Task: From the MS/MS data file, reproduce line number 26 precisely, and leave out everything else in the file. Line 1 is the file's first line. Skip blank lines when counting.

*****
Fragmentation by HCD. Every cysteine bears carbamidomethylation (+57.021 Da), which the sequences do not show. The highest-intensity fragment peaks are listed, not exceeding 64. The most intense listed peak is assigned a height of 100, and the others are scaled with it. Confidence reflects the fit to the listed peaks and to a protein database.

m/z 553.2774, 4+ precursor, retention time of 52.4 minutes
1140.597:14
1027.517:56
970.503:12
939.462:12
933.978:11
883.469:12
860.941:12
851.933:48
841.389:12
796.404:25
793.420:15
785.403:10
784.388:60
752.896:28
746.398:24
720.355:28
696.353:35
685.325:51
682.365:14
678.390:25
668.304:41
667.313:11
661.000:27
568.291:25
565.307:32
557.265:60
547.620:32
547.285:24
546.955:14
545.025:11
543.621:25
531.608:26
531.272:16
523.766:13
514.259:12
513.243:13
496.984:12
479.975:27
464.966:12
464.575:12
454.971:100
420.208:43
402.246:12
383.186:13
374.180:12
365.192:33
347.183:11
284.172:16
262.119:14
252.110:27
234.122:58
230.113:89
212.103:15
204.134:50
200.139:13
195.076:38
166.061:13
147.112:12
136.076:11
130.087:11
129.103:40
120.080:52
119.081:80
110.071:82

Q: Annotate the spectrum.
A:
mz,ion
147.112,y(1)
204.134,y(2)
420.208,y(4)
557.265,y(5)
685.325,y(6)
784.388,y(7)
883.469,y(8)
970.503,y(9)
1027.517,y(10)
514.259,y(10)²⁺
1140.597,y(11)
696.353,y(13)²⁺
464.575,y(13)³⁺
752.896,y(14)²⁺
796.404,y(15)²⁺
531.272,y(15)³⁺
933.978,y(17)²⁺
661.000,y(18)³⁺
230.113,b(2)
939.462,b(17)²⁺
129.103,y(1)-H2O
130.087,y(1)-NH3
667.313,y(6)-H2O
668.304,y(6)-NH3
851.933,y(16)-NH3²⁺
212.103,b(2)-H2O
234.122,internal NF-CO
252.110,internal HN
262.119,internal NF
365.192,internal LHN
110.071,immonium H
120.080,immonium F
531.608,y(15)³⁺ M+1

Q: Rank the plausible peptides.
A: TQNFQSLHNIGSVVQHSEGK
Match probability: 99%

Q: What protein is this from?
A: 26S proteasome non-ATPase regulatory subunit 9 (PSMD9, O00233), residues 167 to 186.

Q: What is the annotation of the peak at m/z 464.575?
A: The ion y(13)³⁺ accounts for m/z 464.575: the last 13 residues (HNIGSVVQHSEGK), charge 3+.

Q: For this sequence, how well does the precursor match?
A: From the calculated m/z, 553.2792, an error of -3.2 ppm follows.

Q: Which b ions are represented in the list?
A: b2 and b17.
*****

568.291:25